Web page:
Because I spent so many months hanging out with Sloane and Isaac and I know them pretty well, I’d probably say Lexi, Sloane’s best friend. She’s a terrible hypochondriac but funny. I’d like to find out what makes her tick and why she’s so terrified of illness. I sense a story there.
5. Describe your book in 5 words.

Rich, thoughtful, absorbing and heartfelt.

langston_ArtofGettingStared_pbTHE ART OF GETTING STARED AT hits shelves September 9th across Canada!

Join in the blog tour this month! Our dedicated bloggers will be sharing their reviews along with their own thoughts on the one thing they wish they could tell their teenage selves about body image. The schedule is:

09/02 More Than Just Magic

09/03 Xpresso Reads

09/04 Chapter by Chapter

09/05 Mostly YA Lit

09/06 Padfoot’s Library

09/07 Maji Bookshelf

09/08 Pop Goes the Reader

09/09 Emilie’s Book World

09/10 Cherry Blossoms & Maple Syrup

09/11 Conversations of a Reading Addict 0

9/12 Addie’s Book Blog

 

Behind the Bill: Una LaMarche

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What was your favourite book growing up?

That’s such a tough question! The first book I can remember really loving was Kay Thompson’s Eloise, because I, too, am a city child—although I did not have a swanky upbringing at the Plaza Hotel, much to my chagrin. As a teenager, though, I really began to have an emotional reaction to books, and the ones that affected me most deeply were Little Women and Maeve Binchy’s Circle of Friends. Those two just killed me. I was so invested in the romantic relationships, I literally wrote passionate graffiti on the spines.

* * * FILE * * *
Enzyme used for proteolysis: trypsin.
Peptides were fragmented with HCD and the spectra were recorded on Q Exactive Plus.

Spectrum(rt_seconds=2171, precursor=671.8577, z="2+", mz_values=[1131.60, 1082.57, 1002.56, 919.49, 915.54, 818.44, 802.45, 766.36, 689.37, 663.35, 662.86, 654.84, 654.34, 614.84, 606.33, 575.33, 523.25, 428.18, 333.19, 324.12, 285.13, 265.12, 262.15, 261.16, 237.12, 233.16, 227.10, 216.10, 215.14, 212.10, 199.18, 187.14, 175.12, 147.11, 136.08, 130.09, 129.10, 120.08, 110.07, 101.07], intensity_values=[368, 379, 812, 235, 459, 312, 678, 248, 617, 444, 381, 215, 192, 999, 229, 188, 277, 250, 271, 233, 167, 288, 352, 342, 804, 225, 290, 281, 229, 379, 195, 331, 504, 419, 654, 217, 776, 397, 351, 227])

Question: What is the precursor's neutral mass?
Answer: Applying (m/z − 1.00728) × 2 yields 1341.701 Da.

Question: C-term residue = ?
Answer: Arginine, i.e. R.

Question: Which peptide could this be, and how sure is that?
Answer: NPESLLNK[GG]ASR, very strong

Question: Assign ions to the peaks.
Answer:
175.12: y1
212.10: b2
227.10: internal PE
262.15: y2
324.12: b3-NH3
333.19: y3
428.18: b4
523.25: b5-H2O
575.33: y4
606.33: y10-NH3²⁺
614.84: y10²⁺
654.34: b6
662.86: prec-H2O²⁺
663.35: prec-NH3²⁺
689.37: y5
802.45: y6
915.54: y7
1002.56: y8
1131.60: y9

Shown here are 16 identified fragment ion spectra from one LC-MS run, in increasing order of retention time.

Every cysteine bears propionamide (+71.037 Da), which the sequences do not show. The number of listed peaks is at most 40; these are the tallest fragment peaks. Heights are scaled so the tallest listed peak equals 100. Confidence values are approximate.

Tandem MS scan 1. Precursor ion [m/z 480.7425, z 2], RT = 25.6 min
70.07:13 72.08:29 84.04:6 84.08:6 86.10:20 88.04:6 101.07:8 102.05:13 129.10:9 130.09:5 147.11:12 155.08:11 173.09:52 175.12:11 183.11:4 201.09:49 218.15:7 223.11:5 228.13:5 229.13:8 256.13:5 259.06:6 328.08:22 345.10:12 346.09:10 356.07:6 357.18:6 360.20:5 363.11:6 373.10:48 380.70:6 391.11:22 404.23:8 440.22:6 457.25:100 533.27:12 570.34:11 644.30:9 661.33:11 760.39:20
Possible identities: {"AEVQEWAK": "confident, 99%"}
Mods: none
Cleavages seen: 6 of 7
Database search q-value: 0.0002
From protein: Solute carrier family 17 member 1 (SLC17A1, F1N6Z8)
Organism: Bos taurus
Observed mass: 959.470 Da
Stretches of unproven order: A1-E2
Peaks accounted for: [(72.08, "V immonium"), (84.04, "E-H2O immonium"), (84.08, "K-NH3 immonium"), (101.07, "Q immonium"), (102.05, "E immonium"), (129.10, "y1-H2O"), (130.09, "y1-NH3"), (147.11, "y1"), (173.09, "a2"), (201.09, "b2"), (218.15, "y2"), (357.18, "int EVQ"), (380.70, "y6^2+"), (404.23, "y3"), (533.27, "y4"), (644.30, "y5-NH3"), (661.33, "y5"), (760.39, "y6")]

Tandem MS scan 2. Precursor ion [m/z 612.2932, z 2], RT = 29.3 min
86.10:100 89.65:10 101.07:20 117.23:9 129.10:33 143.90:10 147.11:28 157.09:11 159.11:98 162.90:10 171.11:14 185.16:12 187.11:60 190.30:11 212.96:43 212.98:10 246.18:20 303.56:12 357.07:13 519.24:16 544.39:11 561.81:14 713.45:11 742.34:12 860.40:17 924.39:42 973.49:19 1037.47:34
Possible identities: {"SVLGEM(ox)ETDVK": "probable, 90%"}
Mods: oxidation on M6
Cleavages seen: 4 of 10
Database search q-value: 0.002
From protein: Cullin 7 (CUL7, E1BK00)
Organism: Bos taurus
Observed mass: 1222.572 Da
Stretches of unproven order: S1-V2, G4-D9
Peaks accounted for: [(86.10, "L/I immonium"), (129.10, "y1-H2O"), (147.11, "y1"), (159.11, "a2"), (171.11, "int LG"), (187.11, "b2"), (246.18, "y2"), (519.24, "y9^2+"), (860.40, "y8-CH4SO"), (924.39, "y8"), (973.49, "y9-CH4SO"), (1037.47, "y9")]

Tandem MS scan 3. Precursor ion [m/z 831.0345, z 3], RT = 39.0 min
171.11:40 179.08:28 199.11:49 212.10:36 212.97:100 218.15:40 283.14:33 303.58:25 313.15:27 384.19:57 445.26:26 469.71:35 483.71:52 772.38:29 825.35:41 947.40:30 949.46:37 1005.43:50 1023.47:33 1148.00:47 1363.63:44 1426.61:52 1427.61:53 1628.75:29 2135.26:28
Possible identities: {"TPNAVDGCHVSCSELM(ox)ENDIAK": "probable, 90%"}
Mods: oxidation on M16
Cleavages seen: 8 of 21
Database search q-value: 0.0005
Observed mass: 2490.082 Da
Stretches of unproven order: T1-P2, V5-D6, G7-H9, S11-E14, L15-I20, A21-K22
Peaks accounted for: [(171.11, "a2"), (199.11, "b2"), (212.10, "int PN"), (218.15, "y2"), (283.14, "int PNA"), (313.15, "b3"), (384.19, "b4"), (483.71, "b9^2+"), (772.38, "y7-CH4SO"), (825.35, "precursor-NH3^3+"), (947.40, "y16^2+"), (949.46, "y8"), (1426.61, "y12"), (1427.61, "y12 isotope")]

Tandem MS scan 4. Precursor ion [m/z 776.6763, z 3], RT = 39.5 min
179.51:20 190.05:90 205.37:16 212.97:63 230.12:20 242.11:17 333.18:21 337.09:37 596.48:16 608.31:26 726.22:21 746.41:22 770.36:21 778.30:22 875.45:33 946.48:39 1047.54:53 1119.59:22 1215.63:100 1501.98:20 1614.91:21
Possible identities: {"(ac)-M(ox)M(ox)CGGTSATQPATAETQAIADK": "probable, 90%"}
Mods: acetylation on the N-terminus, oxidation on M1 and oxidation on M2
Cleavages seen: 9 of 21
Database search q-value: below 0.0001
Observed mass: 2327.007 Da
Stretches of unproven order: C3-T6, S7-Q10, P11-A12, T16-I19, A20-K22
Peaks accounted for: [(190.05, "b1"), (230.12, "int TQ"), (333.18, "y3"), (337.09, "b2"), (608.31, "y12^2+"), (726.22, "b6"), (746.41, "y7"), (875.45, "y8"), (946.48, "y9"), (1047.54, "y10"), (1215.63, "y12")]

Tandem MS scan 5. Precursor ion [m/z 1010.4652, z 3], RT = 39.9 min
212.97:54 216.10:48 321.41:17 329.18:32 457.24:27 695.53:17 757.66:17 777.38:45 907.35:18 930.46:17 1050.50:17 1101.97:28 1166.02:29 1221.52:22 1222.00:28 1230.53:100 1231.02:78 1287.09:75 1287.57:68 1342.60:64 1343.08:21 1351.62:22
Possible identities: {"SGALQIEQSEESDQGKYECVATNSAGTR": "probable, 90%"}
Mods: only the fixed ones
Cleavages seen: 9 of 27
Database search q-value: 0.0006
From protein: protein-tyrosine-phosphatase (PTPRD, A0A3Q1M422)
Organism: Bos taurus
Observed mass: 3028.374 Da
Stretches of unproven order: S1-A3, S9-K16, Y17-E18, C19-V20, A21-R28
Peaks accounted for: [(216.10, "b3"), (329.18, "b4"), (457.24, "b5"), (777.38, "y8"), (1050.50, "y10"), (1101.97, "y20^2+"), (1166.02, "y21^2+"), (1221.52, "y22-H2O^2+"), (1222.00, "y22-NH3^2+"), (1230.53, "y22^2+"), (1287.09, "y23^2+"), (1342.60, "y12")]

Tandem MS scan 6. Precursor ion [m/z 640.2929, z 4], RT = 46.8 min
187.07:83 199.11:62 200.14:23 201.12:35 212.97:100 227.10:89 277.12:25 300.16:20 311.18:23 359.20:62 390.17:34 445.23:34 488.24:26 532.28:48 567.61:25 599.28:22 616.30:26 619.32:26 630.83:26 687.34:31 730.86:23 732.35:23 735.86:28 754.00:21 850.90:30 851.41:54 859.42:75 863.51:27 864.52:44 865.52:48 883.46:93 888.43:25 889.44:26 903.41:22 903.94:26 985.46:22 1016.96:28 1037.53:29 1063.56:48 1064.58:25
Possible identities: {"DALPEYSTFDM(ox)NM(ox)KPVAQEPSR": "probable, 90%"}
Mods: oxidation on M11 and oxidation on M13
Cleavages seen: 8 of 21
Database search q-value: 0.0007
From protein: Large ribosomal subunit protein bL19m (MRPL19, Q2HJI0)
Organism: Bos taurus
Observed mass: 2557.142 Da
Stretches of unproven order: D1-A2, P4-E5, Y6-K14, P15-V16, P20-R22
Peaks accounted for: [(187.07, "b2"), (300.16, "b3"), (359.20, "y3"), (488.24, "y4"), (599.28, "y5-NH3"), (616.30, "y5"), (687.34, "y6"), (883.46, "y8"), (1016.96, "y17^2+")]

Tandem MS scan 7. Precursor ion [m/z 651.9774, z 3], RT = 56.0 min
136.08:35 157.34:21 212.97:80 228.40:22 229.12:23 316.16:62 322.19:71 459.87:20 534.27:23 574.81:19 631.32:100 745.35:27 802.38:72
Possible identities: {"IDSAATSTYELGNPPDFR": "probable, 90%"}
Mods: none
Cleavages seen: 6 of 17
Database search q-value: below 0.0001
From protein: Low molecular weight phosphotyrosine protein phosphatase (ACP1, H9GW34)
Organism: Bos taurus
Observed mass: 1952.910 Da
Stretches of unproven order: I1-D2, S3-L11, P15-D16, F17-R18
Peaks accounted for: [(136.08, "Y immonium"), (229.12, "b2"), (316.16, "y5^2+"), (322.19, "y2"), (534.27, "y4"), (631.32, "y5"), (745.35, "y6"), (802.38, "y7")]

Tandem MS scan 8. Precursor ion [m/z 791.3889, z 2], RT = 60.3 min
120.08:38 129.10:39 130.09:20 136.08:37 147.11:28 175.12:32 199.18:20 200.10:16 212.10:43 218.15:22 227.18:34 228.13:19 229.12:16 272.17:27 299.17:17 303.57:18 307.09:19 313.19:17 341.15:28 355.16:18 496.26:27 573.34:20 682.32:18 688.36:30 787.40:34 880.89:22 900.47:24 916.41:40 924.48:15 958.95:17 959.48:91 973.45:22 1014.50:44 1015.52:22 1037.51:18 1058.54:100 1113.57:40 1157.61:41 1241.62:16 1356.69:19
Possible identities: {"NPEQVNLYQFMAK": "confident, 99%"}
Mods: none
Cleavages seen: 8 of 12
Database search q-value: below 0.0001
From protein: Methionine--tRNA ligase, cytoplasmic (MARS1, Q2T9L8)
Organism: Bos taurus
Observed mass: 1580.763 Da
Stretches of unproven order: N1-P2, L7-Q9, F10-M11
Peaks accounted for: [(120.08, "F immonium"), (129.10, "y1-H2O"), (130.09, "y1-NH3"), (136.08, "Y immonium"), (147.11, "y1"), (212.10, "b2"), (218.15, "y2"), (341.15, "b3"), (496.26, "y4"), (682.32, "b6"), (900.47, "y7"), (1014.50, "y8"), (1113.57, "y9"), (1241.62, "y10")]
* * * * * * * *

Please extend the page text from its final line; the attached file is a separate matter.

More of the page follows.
Tell us about the first piece of writing you ever finished.

When I was about three years old I wrote a book titled “FOOD BOOK,” in which I drew pictures of different kinds of foods. But that was really more illustration-heavy. My first truly finished work was “When Cathy Learned Sign Language,” a short story about accepting deaf people that I wrote in the first grade. My teacher laminated it and everything.

If you could have lunch with one author, alive or dead, who would it be & why?

 Fran Lebowitz, because she’s so quick and funny and brilliant, both on paper and in person.

If you could hang out with one of the characters from your book, who would you choose & why?

Jaxon (the male protagonist of Like No Other), because I just love him. I wrote him as a kind of John Hughes male lead, in the tradition of John Cusack in Say Anything, that sort of nerdy guy with a whip-smart wit and a heart of gold that you can’t help but fall in love with even though he’s your best friend.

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Una is doing a Canadian blog tour this week to celebrate her book birthday! Follow along with us:
July 25 Library of Clean Reads review

July 27 More Than Just Magic review + Q&A

July 28 Sam Couture Reviews

July 29 Words of Mystery

July 30 Pop Goes the Reader review + guest post

July 31 A Lot of Loves

Aug 1 Leonicka.com